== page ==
<July 22> of May last— I there heard him say what has been published concerning the teachings of Joseph Smith, and of his own course. I afterwards met him in company with Col. , he then stated that he was going to be the Candidate, (meaning Candidate for the Legislature) and Joseph and were going in for him; said “you know it will be better for me not to be bothered with Mayor’s Office, Legion, Mormon, or any thing else.” During all this time if he was under duress, or fear, he must have had a good faculty for concealing it, for he was at liberty to go and come when and where he pleased, so far as I am capable of judging. I know that I saw him in different parts of the , even after he had made these statements, transacting business as usual, and said he was going to complete some business pertaining to the Mayor’s Office; and I think did attend to work on the Streets— I was always personally friendly with him, after I became acquainted with him. I never heard him say any thing derogatory to the character of Joseph Smith, until after he had been exposed by said Smith, on the public in . — July 22 A.D. 1842. Sworn to and subscribed before me a Justice of the Peace, in. and for the City of , in said County, this 22nd. day of July, 1842. L.S. J. P. and Alderman”
Esqre. is an old resident in this place; and not a Mormon.
See affidavits of and — Times and Seasons page 870 &c also certificates of and — Times and Seasons— page 874. [HC 5:71] [HC 5:72] [HC 5:73] [HC 5:74] [HC 5:75] [HC 5:76] [HC 5:77] [HC 5:78] [HC 5:79] [HC 5:80] [HC 5:81]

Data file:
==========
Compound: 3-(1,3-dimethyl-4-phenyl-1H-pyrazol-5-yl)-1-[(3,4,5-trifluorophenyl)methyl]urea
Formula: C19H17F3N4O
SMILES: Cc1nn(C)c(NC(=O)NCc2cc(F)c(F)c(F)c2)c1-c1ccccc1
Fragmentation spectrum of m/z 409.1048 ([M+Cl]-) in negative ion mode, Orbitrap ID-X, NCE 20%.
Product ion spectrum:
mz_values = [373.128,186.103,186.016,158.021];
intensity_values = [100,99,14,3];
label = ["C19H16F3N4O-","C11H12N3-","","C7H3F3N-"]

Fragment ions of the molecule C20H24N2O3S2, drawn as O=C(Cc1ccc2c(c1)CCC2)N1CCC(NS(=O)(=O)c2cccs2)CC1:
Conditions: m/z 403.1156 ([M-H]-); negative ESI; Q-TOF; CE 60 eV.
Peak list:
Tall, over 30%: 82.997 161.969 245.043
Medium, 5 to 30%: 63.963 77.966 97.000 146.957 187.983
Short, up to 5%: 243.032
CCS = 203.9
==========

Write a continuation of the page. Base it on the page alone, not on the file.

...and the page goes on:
<24> Sunday 24 This <morning> at home sick— Attended meeting at the in the <afternoon> <afternoon> and spoke of ’s having returned with the good news that could not be able to accomplish his designs.
<27> Wednesday 27. Attended meeting at the and listened to the Electioneering Candidates, and spoke at the close of the meeting.
“ July 27. 1842— Dear Sir— Your communication of the 25th. instant together with the petitions of the Citizens of the City of , both male and female were delivered to me last evening by Brevet Major General , also a report of Esqre., Secretary of the Nauvoo Legion, of the proceedings of a Court Martial of Brevet Majors General, had upon charges preferred against Major General , upon which trial the court found the defendant guilty, and sentenced him to be Cashiered, all of which have been considered. In reply to your expressed apprehensions of “the possibility of an attack, upon the peaceable inhabitants of the City of and vicinity, through the intrigues and false representations of and others” and your request that I would issue official orders to you, to have the Nauvoo Legion in readiness, to be called out at a moments warning in defence of the peaceable Citizens &c I must say that I cannot conceive of the least probability or scarcely possibility, of an attack of violence upon the Citizens of from any quarter whatever— and as utterly impossible that such attack is contemplated by any [HC 5:82] sufficient number of persons to excite the least apprehension of danger of injury, and whilst I should consider [p. 1360]